How important are patents/copyrights for startup founders? originally appeared on Quora - the knowledge sharing network where compelling questions are answered by people with unique insights.
Answer by Raad Ahmed, CEO & Founder of LawTrades.com, on Quora:
To a startup founder, patents and copyrights can be super important, marginally relevant, or somewhere in between the two. So how do you determine the level of importance? More and more startups are creating an IP strategy, which can serve as a helpful framework for treating your various IP as your startup grows.
Too often than not, startups spend exuberant amounts of money on stuff they don't necessarily need like a provisional patent application. That's why it's important for a startup founder to learn a little bit on their own to make an informed, business-savvy decision. Creating an IP strategy is particularly useful for bootstrapped startups that don't have the funds for an attorney to take care of it.
How do you develop an IP strategy? You first have to identify what IP your startup has in its arsenal. To do this, you'll have to learn the type of things protectable by patents, trademark, and copyright. (Take a look at this post for that). While you research the various forms of IP, ask yourself: is this something I can do myself? How much would this cost? Can I get screwed by not registering this IP?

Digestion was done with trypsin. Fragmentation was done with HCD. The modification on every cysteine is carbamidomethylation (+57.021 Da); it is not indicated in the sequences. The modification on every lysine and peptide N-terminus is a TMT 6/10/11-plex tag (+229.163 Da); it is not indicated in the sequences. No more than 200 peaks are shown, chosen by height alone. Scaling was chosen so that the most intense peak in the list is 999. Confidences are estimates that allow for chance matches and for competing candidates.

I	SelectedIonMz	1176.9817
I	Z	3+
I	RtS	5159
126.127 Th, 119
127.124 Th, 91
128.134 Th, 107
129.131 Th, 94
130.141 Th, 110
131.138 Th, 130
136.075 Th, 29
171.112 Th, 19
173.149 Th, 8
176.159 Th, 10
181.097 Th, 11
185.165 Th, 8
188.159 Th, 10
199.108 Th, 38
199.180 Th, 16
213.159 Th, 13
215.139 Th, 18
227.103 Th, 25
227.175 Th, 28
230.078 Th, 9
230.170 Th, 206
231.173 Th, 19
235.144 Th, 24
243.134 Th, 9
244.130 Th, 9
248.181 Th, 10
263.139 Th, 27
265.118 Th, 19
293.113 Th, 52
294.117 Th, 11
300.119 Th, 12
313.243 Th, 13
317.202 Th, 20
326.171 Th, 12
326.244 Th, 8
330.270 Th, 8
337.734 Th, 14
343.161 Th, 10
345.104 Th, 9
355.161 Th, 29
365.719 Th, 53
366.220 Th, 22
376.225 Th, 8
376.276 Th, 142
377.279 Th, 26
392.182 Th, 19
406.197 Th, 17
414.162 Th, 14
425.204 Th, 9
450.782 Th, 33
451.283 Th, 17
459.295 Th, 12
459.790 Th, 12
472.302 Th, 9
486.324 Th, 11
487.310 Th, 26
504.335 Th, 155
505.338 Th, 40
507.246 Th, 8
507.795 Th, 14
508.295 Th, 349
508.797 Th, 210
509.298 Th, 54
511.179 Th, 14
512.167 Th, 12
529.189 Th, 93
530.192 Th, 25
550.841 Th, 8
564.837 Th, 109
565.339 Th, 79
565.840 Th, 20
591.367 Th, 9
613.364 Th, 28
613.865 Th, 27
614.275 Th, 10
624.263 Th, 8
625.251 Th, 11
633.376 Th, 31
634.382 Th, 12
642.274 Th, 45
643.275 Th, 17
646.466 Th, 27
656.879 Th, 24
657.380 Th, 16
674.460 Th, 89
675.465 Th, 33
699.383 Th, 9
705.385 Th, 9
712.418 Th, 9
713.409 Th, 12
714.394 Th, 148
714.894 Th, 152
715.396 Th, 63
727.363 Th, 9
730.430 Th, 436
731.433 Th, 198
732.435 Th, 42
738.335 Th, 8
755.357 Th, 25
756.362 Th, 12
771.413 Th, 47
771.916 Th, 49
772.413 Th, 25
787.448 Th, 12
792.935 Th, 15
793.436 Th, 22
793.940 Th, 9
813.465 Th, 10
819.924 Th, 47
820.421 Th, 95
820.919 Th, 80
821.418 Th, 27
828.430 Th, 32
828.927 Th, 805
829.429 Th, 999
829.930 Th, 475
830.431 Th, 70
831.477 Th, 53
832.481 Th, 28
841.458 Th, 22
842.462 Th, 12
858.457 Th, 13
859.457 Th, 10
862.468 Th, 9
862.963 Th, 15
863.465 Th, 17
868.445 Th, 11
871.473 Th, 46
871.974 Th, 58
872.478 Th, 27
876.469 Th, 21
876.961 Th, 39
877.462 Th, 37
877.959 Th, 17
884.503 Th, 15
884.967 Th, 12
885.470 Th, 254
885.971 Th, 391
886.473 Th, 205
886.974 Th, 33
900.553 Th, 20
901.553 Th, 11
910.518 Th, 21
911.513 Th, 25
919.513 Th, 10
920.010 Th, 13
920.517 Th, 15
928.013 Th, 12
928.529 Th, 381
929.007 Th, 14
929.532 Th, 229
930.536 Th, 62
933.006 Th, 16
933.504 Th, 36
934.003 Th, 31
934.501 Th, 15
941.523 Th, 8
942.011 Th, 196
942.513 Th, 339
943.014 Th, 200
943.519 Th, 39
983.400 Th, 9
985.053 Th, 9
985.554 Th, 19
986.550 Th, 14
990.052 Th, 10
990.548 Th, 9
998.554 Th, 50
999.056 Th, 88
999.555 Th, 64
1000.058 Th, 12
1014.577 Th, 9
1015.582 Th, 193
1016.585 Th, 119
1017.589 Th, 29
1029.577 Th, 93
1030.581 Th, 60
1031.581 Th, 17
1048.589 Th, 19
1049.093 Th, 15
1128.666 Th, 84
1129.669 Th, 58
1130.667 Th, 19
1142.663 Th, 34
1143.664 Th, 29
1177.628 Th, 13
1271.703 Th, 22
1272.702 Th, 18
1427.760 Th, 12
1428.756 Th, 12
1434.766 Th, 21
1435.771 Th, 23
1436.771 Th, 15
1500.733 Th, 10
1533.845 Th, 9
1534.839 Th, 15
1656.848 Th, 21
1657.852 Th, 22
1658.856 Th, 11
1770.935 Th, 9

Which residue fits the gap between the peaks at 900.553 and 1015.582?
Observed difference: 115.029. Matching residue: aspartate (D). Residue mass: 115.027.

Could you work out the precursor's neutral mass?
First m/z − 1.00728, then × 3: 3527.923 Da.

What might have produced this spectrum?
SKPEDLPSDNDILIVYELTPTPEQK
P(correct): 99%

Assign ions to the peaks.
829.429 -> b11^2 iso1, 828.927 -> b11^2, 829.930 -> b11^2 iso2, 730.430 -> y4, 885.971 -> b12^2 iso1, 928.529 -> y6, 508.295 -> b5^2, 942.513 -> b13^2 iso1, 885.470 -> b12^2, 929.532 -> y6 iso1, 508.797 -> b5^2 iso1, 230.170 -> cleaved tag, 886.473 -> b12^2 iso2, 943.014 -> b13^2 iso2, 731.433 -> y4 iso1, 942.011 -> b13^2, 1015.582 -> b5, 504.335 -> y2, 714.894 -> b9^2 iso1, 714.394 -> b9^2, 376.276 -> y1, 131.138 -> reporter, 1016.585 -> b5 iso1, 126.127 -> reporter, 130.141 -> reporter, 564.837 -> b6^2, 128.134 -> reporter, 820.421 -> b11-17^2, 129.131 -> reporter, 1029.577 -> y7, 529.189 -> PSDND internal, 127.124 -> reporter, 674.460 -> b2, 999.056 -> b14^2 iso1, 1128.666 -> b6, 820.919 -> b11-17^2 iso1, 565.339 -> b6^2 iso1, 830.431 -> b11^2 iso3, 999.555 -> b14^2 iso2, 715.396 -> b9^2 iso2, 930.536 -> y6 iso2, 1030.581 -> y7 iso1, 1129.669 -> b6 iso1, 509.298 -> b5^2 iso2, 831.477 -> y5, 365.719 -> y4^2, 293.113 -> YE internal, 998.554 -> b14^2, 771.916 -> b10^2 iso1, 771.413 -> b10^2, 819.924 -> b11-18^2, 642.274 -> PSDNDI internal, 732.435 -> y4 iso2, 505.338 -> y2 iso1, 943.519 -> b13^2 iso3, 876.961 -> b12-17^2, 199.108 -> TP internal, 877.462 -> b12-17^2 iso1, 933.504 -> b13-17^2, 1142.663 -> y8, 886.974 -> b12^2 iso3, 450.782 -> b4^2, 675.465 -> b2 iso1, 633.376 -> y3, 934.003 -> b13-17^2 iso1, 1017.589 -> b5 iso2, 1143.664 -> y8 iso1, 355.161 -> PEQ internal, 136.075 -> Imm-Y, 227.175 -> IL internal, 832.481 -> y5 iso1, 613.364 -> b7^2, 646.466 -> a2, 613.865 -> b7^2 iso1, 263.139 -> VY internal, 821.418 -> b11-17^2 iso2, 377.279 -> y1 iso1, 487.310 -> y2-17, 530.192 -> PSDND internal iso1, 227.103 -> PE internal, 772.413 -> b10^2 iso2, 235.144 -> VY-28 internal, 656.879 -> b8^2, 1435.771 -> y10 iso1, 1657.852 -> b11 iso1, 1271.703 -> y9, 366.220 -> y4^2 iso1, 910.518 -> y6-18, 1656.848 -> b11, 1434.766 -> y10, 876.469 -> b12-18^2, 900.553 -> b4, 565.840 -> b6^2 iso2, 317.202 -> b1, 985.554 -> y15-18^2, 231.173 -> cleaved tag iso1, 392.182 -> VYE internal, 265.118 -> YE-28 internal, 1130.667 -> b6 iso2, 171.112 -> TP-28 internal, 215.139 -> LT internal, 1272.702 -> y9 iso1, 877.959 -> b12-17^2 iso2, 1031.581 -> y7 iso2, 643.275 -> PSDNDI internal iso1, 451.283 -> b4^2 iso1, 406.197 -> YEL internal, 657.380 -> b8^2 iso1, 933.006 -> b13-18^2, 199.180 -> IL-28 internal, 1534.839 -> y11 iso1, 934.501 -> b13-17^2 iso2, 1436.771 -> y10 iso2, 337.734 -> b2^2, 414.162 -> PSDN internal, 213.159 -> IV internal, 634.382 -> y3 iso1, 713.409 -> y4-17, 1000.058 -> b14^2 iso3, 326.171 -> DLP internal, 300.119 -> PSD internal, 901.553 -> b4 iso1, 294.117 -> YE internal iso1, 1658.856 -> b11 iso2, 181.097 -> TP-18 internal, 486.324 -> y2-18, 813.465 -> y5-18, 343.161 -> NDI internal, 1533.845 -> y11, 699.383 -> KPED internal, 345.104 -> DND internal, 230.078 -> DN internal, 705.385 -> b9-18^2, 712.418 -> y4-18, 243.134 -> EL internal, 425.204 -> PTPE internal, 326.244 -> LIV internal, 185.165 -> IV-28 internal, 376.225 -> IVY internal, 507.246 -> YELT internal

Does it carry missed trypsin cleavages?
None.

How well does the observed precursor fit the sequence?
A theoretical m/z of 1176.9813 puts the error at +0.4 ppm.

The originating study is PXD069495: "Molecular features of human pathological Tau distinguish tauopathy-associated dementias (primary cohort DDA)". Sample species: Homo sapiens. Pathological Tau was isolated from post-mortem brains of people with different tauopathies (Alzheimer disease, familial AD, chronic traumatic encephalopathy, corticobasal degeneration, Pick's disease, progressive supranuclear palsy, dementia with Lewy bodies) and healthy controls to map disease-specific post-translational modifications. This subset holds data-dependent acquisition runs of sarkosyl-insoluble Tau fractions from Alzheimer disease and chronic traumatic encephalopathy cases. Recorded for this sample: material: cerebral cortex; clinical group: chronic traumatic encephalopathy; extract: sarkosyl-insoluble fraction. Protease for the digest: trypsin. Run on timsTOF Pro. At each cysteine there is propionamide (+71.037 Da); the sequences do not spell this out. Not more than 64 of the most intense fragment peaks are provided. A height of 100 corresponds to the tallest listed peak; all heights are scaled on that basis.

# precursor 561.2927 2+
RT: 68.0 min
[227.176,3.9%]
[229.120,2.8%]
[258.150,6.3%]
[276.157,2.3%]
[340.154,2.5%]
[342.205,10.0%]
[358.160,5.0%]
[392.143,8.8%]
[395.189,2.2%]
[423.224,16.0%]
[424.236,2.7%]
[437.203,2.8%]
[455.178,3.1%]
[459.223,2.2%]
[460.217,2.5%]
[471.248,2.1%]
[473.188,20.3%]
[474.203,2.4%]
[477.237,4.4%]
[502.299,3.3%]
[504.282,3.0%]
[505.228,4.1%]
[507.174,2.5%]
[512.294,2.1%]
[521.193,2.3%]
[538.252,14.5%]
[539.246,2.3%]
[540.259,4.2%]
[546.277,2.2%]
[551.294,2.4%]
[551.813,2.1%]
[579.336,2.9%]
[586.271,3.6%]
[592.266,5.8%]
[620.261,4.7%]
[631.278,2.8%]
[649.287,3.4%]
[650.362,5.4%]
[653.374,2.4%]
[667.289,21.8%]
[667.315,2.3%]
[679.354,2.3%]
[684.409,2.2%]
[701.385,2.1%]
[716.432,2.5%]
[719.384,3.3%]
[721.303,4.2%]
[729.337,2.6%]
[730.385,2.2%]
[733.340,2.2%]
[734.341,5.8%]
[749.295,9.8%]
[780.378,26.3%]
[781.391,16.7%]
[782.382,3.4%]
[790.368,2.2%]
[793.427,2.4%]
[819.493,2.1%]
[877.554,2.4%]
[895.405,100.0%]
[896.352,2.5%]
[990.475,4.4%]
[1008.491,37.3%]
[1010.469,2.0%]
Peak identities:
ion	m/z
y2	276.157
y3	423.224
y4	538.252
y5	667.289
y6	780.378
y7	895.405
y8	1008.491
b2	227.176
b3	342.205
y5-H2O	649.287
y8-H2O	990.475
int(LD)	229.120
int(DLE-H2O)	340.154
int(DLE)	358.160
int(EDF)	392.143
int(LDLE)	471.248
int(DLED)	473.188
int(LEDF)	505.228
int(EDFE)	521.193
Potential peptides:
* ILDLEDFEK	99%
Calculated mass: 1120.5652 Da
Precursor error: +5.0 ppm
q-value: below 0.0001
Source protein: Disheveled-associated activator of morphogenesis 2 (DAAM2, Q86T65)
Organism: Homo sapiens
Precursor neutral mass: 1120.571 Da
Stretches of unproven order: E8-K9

It's also important to assess your given industry by seeing what your competitor has concerning IP. After all, you don't want to infringe on another company's IP. Try running a patent search by using the company name as "Inventor," and a trademark search here. If your competitor has no patents, then that may indicate there's no need to apply for one. After all that you should have an idea if your startup has any valuable IP. It's also important to spend some time researching the types of agreements that can also protect your IP, like confidentiality agreements and IP assignment agreements.
On one hand IP can propel a company into an instant success, but it can also dry up a company's well by spending when it doesn't have to or by allowing a competitor to swoop in and steal the IP. Make sure you tread lightly!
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